Beyond the numbers, two facts in particular burden my heart regarding the sex trade industry.  The first is how much is paid for these women; then how much involvement the United States has in the industry.  “In Asia, pimps buy girls for about $300; virgins cost $3,000 to $5,000.  Asian girls delivered to the U.S. retail for about $20,000.” 10 

The estimated number of women and children trafficked across the U.S. border each year is 45,000 to 50,000 and the number of those traded in the domestic, intrastate trafficking networks is 300,000 to one million ever year (the reason for lack of specific numbers results from the fluidity and secrecy of the trade network).  These numbers are estimated by the Center for Missing and Exploited Children.11  The largest numbers of foreign nationals trafficked into the United States come from East Asia and the Pacific, Latin America, and Europe.12


While we will get into some of the misconceptions later on, particularly on the part of the church, it is important to note some of the causes of prostitution from more of a sociological perspective.  Though Christians tend to split prostituting women into two categories - the good prostitutes and the bad prostitutes; the good ones being victims of forced prostitution and the bad ones voluntary prostitutes and whores – the problem is that these are stereotypes and not the reality.13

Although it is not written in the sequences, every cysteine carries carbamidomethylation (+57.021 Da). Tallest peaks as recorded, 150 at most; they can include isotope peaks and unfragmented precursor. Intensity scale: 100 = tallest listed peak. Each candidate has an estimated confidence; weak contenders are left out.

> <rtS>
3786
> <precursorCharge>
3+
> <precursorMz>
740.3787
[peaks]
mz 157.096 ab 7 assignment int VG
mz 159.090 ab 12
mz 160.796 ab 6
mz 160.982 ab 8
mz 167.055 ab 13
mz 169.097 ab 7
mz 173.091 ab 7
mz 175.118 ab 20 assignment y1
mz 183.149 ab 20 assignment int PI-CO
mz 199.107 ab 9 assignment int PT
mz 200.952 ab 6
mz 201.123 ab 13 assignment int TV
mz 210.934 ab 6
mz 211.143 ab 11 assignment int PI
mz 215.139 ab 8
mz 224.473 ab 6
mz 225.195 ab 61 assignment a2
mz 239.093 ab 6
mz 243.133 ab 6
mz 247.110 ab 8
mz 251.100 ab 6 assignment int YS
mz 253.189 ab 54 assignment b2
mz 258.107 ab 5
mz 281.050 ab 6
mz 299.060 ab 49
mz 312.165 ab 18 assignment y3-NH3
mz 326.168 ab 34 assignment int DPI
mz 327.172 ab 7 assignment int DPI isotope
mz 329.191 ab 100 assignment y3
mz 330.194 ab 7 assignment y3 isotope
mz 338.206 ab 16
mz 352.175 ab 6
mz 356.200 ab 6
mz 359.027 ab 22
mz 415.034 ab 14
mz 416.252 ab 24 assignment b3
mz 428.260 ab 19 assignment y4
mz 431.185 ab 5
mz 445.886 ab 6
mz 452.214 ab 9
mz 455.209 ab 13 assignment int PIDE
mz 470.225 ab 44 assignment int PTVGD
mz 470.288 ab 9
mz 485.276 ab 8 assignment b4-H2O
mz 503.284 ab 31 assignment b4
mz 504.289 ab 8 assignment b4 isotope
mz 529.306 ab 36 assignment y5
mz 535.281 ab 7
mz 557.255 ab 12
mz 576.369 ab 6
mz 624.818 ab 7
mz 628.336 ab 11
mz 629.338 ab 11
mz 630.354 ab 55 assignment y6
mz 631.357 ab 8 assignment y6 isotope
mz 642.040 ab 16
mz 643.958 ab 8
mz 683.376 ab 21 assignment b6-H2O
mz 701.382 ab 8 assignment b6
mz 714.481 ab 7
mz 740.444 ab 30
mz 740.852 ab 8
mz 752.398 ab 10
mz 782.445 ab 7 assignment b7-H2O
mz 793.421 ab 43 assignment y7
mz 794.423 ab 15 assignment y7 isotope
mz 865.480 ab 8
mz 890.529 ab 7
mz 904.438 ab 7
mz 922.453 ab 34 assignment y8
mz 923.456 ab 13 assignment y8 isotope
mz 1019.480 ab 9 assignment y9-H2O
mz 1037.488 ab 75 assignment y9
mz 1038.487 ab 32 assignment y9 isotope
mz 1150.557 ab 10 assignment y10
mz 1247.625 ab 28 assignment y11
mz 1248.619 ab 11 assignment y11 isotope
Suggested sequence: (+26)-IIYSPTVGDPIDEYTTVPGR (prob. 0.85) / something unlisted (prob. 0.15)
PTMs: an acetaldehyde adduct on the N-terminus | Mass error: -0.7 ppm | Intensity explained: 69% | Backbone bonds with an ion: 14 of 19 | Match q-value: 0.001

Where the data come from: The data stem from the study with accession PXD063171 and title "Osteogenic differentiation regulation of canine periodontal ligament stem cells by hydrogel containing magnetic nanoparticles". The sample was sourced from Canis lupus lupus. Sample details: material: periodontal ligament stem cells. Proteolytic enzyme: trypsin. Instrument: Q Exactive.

In fact, despite the women on the street corners appearance to be acting freely, these women are in fact bound by invisible chains that keep them there: poverty, a lack of education, early drug use, a parent in prostitution, childhood sexual abuse, and the abusive tactics of traffickers and pimps.14  “In a survey of prostituted women in nine countries including Thailand, the United States, Mexico, South Africa, and Turkey, nearly nine out of ten said they longed to escape.” 15

In Thailand, a popular destination for Western sex tourists, one woman said she has met women who contemplate suicide daily and who live in permanent gynecological pain.  “Such girls and women are akin to prisoners of war, she said.  They are duped, coerced, beaten, raped, drugged, intimidated and kept in isolation.  Unlike illegal drugs, women can be sold again and again.” 16